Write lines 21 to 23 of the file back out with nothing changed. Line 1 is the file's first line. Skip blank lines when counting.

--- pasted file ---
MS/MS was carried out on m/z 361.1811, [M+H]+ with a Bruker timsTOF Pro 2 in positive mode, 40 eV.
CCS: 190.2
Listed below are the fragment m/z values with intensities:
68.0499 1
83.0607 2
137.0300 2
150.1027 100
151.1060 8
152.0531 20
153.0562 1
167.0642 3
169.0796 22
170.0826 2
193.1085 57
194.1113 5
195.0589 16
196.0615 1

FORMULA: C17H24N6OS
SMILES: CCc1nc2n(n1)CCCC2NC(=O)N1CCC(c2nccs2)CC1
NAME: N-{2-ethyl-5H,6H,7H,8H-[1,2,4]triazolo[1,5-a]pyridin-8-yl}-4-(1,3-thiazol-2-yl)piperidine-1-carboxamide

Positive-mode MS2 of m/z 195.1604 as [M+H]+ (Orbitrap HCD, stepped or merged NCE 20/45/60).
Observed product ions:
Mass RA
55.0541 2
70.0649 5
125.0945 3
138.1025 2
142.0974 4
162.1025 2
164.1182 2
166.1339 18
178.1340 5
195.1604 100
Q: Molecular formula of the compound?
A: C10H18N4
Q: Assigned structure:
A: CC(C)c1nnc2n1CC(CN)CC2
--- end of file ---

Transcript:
Positive-mode MS2 of m/z 195.1604 as [M+H]+ (Orbitrap HCD, stepped or merged NCE 20/45/60).
Observed product ions:
Mass RA